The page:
The cottonwood borer, scientific name Plectrodera scalator Fabricius, order Coleoptera can be spotted around host plants during the summer. The beetle is around 1 1/4 inch long with black antennae. The antennae are often longer than the beetles’ body or just as long. The black rectangular areas on a white to yellow background can identify the body of the cottonwood borer. The cottonwood borer larvae have no legs, they are creamy white, and oval shaped. The head is brown to black. The larvae can grow up to 1 ½ inch long.
The cottonwood borer attacks cottonwood trees and other trees and plants. The larvae are among the few that feed on roots. The female adult beetle digs burrows at the base of the host tree. She then deposits eggs in bark. It takes 1-2 years before larvae pupate within larval galleries. Adult beetles emerge from mid-May through early-July.
While cottonwood larvae are not considered pest, the adult cottonwood borer is. The adult beetle can be found on branches and the trunks of many trees such as willow trees, and of course, cottonwood trees. They are very active during the summer months. While cottonwood borer larvae are rarely seen, occasionally, you may cone across one or two. In these cases, chances are, the tree is heavily infested. Sightings usually occur when young trees fall or are killed.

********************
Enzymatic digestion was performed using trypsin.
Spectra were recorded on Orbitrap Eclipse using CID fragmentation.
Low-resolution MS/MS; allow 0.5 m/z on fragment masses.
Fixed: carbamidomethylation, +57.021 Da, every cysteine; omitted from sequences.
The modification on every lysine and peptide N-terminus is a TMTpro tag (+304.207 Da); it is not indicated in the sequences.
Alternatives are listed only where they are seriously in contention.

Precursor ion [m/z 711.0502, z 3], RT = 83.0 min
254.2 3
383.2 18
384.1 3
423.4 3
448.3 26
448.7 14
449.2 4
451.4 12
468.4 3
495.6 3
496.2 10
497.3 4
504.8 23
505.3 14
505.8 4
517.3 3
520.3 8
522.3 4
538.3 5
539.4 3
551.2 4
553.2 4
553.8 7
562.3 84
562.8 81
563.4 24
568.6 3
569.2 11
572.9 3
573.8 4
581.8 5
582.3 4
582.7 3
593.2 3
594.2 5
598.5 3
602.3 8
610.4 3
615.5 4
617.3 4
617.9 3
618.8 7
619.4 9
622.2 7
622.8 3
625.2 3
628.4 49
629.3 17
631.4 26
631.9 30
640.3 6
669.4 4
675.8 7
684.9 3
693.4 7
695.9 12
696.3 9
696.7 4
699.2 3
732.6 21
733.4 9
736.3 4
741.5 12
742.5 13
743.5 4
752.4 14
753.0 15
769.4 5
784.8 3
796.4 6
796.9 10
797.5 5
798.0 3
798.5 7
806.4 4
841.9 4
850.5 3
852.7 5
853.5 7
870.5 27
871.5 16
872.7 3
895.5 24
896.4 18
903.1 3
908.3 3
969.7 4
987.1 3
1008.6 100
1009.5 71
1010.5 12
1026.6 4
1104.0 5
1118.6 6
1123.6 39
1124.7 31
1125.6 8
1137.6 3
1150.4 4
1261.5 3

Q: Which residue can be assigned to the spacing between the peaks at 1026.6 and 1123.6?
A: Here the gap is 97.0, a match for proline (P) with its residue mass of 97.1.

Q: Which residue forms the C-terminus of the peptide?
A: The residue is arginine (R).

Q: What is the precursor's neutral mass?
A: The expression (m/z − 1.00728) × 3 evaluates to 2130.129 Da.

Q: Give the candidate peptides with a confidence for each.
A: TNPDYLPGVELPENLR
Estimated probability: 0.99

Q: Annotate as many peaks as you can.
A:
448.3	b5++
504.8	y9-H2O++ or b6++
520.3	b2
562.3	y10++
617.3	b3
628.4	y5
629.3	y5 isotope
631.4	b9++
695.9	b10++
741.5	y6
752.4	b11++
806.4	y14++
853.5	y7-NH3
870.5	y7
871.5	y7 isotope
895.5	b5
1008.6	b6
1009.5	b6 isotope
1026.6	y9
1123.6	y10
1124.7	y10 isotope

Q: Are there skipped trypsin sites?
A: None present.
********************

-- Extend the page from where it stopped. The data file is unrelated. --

According to AgriLIFE Extension, Texas A&M System, “Young trees may be killed when larvae tunnel under the bark (through the xylem tissue) all the way around the base of the tree, girdling it. More commonly, they structurally weaken the tree causing it to fall over in high winds. Adults feed on leaf stems (petioles) and bark of tender shoots, occasionally causing shoots to break, wilt and die, a symptom called, flagging.”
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